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CAIRN Collaborates with Archaeologist John Kelly of Washington University

In May 2011, CAIRN was invited by John Kelly to use the pXRF scanner that is under loan from Olympus, to analyze basalt samples from a site near Cahokia Mounds to those from a region near Lake Superior in Canada.  This elemental analysis may tell John if the basalt came from a local source within Mo. or hails from glacial erratics deposited long ago in the region.

This was the first test of the new Olympus Innov-X Delta pXRF by the CAIRN team. Washington University is a well-known research university located in St. Louis, Missouri.

This research was made possible through a grant from The Missouri Humanities Council with support from the National Endowment for the Humanities.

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CAIRN receives research grant from the Missouri Humanities Council!

CAIRN is proud to announce a recent grant through Missouri Humanities Council! This grant will be used to help fund the Portable XRF scanner by Olympus, which CAIRN will use to perform on the spot analysis of parent materials from rock art to artifacts. The pXRF (portable/handheld X-Ray Florescence) was acquired through a grant from Olympus, awarding us temporary 4 month use of the equipment. The pXRF is a valuable tool for many samples of archaeological importance – metallic artifacts like coins, construction materials such as tiles, and mortars; and decorative pigments used on pottery and in rock art. The quick analysis times of this non-destructive, portable instrument make it ideal for archaeology. The number of samples that must be removed for later analysis at a laboratory is minimized because many more analyses can be done in situ. Should be exciting work!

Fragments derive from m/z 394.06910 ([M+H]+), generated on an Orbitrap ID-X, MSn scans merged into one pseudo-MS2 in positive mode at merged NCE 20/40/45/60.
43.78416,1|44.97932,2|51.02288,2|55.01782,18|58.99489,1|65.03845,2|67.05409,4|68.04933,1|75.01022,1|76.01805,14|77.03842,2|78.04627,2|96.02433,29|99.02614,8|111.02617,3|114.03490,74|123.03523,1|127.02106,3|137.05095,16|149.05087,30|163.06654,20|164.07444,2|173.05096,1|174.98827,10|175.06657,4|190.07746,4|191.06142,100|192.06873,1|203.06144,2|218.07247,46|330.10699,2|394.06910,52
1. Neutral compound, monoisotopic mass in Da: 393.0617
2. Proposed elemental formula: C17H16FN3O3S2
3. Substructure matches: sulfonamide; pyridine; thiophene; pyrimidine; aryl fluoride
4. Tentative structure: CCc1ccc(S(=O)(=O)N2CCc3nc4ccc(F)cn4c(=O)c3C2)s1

http://www.olympus-ims.com/en/applications/portable-gps-xrf-protocols-field-archaeology/

http://www.mohumanities.org/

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Click Here to Watch CAIRN at Work!


CAIRN in the field in August 2010.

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See CAIRN in Action in Recent Documentary

Watch the film documenatry ‘Footsteps into the World Beneath’ online for free!

Watch CAIRN collaborate with cave specialists, engineers and archaeologists trying to figure out what happened in a Missouri cave 600 years ago.

The cave yielded prehistoric footprints, rock art and more!

The film was directed and Produced by Emmy award winner and St.Louis Public Radio’s Christian Cudnik (www.triptone.com).

See it here on The Archaeology Channel:  http://www.archaeologychannel.org/content/video/footsteps.html

CAIRN would like to thank the Missouri Humanities Council and Phelan Foundation for their support to help make the research for this film possible.

2011/30 minutes

 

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Footsteps into the World Beneath Documentary Premiere

Footsteps into the World Beneath (documentary)

CAIRN welcomes you to attend the documentary premiere of Footsteps into the World Beneath. The film will premiere March 1, 2011 (7pm) at The Missouri History Museum in Forest Park.

The film was produced and directed by NPR’s Emmy award winning Christian Cudnik (triptone.com) and follows CAIRN as we investigate a cave in Missouri that yields footprints, rock art, and more.

Join us for this fascinating journey below Missouri!

CAIRN would like to thank the Missouri Humanities Council and Phelan Foundation for their support to help make the research for this film possible.